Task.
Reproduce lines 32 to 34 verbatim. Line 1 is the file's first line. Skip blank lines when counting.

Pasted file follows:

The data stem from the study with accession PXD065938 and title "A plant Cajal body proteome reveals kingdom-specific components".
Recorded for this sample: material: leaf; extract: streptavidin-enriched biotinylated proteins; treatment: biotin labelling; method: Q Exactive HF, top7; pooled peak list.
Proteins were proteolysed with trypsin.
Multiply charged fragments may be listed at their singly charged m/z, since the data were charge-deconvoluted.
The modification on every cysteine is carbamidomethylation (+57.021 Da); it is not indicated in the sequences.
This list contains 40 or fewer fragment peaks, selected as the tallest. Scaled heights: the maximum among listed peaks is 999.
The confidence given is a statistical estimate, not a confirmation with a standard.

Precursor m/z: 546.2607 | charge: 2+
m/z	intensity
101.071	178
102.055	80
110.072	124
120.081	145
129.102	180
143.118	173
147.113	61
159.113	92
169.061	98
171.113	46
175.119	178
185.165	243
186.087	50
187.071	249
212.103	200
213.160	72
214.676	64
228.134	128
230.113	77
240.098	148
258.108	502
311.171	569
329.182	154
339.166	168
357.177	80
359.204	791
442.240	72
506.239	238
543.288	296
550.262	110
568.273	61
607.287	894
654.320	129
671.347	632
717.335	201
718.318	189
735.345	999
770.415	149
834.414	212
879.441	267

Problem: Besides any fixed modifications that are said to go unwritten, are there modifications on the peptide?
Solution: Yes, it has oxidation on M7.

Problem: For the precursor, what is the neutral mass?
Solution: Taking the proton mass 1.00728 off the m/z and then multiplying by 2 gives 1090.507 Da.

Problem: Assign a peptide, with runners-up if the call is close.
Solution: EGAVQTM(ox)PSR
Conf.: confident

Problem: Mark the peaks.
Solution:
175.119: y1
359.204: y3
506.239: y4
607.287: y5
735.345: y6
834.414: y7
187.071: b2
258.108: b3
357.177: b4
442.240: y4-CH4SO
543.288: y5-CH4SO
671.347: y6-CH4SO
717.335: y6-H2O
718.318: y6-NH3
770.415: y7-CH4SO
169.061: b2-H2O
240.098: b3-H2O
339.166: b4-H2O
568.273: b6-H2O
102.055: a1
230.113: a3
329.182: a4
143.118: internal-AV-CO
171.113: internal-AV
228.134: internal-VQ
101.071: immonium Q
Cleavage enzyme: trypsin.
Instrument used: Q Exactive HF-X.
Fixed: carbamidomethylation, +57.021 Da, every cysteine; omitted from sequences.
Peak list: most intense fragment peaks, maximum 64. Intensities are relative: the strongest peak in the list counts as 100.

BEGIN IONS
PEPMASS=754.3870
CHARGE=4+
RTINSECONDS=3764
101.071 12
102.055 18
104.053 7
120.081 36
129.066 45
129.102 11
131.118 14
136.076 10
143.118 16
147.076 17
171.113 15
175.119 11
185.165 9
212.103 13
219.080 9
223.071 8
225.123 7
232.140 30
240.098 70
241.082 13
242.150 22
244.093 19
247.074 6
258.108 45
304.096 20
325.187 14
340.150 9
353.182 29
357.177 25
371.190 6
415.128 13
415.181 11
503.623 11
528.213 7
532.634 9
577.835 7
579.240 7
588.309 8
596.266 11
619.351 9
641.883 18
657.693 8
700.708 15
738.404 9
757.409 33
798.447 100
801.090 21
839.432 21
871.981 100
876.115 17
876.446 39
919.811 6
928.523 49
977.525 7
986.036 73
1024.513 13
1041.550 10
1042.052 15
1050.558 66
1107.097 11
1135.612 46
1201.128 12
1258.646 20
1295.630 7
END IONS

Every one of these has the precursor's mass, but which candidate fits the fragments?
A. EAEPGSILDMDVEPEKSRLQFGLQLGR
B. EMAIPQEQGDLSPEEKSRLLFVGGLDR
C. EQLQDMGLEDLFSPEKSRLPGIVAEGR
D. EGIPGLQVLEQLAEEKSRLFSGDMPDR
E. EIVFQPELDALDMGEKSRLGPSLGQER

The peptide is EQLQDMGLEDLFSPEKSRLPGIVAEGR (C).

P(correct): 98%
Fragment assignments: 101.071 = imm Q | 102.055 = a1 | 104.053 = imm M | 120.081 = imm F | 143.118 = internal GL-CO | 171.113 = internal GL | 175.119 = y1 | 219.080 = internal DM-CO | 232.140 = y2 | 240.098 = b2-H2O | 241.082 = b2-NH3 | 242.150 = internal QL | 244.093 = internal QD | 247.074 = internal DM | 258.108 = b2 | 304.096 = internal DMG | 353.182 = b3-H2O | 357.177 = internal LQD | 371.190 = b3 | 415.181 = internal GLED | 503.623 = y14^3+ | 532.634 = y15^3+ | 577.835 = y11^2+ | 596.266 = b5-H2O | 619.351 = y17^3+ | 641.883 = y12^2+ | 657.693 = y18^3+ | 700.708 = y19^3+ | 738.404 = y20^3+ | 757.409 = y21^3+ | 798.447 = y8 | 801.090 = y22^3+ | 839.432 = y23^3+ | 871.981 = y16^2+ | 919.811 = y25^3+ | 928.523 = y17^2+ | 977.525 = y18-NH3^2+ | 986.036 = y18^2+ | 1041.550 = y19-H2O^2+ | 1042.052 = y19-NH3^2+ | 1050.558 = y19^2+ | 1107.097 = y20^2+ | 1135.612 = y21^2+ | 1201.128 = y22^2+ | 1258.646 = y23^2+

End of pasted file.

329.182	154
339.166	168
357.177	80